From Current Opinion in Virology, published online 18 July 2012 (full text behind paywall).
Recombinant origin, contamination, and de-discovery of XMRV
Krista Delviks-Frankenberry(1), Oya Cingöz(2), John M Coffin(2), Vinay K Pathak(1),
(1) Viral Mutation Section, NCI, HIV DRP, Frederick National Laboratory for Cancer Research, Frederick, MD, United States
(2) Program in Genetics, Sackler School of Graduate Biomedical Sciences, Tufts University, Boston, MA, United States
The discovery and de-discovery of the xenotropic murine leukaemia virus-related virus (XMRV) has been a tumultuous roller-coaster ride for scientists and patients.
The initial associations of XMRV with chronic fatigue syndrome and prostate cancer, while providing much hope and optimism, have now been discredited and/or retracted following overwhelming evidence that (1) numerous patient cohorts from around the world are XMRV-negative, (2) the initial reports of XMRV-positive patients were due to contamination with mouse DNA, XMRV plasmid DNA, or virus from the 22Rv1 cell line and (3) XMRV is a laboratory-derived virus generated in the mid 1990s through recombination during passage of a prostate tumor xenograft in immuno-compromised mice.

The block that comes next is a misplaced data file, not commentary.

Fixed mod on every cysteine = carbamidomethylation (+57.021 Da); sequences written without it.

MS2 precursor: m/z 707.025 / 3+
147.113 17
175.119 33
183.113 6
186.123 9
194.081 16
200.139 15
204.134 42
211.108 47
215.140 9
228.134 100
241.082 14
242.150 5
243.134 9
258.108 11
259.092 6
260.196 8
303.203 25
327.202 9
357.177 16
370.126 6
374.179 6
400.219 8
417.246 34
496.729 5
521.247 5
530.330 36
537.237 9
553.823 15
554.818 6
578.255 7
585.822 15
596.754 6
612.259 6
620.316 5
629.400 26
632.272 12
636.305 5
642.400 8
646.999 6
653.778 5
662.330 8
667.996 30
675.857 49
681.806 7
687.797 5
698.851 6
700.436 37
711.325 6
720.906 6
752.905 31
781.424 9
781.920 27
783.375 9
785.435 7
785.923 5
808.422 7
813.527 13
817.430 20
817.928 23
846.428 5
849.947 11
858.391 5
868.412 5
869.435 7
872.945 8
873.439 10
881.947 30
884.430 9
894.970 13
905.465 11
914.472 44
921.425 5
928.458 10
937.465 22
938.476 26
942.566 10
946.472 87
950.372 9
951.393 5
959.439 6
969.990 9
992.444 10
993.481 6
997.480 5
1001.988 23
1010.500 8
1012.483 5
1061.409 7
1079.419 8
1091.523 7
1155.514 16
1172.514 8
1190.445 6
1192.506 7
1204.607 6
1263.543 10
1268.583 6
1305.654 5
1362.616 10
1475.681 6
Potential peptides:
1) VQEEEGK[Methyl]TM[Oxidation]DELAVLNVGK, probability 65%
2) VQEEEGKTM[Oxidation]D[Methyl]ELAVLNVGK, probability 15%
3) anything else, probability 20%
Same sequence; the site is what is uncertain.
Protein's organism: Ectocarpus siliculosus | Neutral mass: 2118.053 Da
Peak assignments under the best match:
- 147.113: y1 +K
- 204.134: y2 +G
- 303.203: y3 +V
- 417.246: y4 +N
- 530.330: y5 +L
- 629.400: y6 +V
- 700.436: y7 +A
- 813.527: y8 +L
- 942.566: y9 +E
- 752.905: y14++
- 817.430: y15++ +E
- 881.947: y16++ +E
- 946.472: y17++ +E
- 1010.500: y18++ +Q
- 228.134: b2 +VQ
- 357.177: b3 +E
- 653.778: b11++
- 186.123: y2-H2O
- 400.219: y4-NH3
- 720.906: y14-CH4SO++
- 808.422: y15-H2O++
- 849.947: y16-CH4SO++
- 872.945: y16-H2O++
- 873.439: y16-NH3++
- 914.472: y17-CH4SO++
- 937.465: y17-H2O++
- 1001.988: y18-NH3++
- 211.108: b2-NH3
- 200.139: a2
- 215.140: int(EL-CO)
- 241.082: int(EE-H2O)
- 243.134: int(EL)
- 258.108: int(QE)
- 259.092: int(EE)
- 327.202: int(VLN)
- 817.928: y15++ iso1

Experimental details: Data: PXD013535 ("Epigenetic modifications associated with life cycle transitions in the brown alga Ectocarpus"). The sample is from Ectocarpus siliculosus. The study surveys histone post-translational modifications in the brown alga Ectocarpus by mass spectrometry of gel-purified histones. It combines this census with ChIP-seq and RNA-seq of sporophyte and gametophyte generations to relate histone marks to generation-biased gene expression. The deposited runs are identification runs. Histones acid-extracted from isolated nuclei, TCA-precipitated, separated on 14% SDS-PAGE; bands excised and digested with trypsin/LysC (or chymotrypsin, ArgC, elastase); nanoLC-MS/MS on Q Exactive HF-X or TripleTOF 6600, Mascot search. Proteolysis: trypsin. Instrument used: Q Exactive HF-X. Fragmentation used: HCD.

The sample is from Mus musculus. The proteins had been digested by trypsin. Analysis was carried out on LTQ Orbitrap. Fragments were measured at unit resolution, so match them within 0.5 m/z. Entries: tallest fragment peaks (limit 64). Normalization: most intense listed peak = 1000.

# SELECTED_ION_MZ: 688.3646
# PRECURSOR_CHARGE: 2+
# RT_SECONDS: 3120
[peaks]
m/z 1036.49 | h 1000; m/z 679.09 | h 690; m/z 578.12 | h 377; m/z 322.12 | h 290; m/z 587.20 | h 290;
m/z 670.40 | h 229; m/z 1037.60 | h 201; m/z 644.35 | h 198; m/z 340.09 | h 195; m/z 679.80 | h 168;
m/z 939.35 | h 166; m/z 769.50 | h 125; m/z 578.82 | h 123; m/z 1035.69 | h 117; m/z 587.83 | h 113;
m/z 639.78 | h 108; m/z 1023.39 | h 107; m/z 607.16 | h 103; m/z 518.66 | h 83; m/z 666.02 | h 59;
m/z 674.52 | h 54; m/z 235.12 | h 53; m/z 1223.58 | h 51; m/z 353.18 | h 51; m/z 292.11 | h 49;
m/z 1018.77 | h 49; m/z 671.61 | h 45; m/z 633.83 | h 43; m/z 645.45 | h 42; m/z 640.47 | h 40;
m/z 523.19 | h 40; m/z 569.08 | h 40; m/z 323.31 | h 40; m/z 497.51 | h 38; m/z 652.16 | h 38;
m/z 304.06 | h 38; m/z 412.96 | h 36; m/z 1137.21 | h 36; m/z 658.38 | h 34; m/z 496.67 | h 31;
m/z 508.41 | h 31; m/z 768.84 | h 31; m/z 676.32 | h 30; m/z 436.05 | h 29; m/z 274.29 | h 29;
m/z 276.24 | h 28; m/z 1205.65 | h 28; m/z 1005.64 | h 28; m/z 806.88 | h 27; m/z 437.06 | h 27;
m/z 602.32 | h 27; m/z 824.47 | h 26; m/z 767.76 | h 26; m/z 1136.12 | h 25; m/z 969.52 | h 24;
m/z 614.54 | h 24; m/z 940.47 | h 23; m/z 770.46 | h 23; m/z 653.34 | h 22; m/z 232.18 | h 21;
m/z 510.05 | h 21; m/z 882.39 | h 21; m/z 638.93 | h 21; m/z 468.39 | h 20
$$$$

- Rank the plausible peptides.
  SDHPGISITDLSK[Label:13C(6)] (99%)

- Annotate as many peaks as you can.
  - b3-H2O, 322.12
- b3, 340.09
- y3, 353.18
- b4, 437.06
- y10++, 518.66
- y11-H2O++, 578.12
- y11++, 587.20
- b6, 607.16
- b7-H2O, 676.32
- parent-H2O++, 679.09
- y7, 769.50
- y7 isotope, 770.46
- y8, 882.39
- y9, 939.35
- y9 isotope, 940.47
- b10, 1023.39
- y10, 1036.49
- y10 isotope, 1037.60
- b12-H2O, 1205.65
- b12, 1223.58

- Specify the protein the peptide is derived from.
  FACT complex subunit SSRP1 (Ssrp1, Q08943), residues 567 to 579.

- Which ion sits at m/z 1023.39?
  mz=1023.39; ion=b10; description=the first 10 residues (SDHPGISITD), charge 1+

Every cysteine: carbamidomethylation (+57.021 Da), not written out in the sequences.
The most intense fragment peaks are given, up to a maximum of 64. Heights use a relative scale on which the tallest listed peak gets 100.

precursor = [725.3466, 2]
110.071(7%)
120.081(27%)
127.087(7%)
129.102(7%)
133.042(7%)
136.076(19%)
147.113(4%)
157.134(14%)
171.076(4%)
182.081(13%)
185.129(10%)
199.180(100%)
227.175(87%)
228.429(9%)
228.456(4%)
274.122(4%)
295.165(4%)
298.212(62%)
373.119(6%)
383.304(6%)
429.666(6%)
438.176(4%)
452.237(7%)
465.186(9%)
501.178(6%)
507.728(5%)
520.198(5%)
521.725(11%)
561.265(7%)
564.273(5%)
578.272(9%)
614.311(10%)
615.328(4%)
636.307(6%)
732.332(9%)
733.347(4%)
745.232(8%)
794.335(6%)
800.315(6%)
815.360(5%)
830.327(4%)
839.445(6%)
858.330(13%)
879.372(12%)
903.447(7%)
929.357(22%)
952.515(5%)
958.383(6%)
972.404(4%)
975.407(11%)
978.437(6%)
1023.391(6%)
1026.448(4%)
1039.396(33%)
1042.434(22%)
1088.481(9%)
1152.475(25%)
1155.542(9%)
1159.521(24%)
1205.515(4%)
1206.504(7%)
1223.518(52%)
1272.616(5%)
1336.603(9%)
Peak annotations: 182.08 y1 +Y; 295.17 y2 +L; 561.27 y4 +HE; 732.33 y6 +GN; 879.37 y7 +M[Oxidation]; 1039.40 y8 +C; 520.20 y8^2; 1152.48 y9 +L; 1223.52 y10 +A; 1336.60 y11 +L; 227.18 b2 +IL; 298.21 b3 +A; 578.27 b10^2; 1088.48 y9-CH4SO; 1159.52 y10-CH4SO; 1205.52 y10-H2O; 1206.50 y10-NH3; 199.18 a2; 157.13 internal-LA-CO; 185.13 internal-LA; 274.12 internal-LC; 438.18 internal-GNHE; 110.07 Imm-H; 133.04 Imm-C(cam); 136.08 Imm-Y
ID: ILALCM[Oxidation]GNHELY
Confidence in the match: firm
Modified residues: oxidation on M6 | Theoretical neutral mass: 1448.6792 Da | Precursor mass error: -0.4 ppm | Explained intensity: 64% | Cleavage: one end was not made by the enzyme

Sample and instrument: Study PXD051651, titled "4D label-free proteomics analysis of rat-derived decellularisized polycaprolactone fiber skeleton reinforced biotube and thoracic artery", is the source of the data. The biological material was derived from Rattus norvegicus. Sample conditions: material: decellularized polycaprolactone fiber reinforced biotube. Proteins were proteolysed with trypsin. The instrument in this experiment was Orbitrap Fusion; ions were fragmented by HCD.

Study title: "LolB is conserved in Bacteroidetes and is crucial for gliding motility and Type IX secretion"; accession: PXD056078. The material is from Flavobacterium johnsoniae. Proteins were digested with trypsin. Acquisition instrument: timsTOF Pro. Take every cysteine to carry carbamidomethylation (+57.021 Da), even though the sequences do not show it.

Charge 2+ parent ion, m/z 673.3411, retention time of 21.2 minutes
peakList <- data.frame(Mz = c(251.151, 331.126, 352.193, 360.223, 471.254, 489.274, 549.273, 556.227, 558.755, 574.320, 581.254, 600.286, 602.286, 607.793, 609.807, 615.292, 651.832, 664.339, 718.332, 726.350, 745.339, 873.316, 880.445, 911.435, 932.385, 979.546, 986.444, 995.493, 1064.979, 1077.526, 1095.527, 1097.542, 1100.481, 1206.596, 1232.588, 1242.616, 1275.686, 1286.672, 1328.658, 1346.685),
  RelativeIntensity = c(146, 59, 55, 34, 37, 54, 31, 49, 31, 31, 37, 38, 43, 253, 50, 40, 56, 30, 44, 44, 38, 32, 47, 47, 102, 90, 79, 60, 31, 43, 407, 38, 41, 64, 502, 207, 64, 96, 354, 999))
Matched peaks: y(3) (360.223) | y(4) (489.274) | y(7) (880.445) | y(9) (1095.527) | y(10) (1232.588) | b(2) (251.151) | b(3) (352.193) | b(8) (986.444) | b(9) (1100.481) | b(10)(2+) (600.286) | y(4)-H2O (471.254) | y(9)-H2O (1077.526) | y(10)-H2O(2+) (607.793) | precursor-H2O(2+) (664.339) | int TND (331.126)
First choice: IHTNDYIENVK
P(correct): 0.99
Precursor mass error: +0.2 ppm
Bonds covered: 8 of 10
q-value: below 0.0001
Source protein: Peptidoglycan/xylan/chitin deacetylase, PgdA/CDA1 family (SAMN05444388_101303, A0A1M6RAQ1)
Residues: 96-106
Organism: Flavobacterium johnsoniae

While these developments are disappointing to scientists and patients, they provide a valuable road map of potential pitfalls to the would-be microbe hunters.